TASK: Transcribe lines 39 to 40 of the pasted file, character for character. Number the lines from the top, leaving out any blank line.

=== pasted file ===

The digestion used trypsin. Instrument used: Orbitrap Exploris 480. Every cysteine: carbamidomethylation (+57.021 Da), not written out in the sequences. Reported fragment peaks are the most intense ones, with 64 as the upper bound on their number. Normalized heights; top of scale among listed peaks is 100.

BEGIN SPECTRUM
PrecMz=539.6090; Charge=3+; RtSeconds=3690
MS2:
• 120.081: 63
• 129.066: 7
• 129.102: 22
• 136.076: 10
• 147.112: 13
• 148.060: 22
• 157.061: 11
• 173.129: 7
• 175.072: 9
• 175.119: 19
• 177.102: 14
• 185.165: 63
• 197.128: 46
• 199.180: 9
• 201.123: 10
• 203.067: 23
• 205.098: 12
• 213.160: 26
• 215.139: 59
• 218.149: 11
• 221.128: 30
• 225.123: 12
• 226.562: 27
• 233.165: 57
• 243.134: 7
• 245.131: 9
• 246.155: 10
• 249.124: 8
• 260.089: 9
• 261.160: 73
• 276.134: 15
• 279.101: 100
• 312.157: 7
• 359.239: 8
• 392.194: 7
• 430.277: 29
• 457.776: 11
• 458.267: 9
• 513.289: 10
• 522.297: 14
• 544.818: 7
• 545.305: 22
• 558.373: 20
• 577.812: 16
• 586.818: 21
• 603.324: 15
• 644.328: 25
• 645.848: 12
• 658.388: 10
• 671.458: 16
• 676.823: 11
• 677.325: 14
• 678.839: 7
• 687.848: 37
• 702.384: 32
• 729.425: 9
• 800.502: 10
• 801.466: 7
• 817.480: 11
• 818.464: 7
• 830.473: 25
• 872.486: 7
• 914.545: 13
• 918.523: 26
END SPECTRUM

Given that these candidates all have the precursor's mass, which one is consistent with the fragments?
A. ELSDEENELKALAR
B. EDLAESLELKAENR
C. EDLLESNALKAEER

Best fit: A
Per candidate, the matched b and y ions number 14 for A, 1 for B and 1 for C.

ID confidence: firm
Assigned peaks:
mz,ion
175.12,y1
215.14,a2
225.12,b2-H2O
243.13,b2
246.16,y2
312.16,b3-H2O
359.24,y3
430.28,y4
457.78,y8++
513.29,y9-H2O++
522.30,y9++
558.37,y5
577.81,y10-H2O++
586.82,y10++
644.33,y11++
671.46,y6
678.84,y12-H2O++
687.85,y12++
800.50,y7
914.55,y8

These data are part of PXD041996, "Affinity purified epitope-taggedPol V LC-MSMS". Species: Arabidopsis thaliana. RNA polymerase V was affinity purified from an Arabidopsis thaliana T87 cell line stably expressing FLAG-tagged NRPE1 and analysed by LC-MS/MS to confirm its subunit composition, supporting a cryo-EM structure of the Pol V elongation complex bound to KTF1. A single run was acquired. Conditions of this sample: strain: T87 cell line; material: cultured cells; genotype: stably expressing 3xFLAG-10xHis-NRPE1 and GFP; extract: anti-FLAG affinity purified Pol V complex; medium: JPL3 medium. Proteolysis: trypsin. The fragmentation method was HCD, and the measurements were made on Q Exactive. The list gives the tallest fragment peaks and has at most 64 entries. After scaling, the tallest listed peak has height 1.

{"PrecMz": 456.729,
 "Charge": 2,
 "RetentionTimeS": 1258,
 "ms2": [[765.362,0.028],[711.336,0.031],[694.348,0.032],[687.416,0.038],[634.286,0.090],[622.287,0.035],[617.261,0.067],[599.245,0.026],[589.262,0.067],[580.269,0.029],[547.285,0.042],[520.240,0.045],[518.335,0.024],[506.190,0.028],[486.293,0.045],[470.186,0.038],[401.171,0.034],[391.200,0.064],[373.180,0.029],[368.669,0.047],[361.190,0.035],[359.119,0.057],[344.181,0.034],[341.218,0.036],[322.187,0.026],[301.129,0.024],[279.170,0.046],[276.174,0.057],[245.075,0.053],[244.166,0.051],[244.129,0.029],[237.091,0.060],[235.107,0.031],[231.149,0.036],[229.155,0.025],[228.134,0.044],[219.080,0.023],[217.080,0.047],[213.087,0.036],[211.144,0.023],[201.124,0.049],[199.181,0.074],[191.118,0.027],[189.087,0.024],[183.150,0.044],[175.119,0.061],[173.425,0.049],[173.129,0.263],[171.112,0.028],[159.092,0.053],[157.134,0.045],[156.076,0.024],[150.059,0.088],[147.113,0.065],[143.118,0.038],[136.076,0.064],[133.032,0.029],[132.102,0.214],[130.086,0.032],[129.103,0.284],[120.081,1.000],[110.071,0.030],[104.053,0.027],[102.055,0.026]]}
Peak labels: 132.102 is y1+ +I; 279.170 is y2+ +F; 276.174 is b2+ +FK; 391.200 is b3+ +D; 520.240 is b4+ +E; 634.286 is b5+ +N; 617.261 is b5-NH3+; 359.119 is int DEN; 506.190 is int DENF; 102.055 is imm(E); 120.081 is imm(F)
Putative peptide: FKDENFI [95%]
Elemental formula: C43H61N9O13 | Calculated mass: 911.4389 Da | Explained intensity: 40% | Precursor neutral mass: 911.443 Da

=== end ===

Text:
• 392.194: 7
• 430.277: 29